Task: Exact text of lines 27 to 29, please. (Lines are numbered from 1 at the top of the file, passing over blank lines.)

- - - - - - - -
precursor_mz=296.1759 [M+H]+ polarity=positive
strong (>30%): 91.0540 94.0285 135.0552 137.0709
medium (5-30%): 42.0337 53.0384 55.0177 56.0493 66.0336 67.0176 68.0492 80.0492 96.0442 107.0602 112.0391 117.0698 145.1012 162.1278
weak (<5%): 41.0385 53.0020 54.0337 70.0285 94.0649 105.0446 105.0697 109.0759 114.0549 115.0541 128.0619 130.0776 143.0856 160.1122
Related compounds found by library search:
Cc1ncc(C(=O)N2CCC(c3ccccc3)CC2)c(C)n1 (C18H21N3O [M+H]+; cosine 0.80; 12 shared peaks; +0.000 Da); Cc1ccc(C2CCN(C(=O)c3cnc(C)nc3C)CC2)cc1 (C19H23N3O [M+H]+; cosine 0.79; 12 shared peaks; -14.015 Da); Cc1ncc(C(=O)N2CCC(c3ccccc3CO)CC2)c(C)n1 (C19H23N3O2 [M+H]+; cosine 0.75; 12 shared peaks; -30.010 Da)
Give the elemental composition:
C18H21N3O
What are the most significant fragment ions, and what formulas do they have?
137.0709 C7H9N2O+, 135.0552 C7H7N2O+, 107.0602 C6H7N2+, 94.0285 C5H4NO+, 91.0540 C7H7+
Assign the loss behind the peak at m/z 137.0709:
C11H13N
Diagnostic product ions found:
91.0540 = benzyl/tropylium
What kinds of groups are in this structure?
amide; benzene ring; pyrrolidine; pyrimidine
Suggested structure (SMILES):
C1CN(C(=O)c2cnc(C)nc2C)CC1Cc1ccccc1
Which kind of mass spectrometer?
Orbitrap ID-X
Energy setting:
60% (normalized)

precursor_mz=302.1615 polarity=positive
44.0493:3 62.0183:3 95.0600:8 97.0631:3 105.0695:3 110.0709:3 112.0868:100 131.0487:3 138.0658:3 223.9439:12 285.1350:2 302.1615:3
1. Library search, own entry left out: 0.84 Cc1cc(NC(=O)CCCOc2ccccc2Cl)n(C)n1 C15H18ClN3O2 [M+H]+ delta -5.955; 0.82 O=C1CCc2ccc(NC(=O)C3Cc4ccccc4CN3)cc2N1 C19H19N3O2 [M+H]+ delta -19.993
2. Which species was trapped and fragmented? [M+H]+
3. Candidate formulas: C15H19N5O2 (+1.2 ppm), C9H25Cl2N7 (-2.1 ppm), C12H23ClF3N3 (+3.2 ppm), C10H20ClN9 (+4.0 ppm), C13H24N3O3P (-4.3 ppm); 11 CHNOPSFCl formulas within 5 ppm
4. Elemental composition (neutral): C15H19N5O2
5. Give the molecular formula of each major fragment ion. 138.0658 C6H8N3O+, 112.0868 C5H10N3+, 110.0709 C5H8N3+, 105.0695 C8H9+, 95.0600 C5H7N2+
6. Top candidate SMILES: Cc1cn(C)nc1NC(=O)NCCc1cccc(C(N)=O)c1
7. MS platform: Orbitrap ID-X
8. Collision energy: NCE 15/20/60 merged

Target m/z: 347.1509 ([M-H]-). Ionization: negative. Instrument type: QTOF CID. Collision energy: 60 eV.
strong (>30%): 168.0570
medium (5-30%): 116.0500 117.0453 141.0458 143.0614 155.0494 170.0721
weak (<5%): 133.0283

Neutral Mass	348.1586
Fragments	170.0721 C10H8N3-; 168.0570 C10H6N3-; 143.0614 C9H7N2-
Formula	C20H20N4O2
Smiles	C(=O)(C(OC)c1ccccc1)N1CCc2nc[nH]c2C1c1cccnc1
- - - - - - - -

3. Candidate formulas: C15H19N5O2 (+1.2 ppm), C9H25Cl2N7 (-2.1 ppm), C12H23ClF3N3 (+3.2 ppm), C10H20ClN9 (+4.0 ppm), C13H24N3O3P (-4.3 ppm); 11 CHNOPSFCl formulas within 5 ppm
4. Elemental composition (neutral): C15H19N5O2
5. Give the molecular formula of each major fragment ion. 138.0658 C6H8N3O+, 112.0868 C5H10N3+, 110.0709 C5H8N3+, 105.0695 C8H9+, 95.0600 C5H7N2+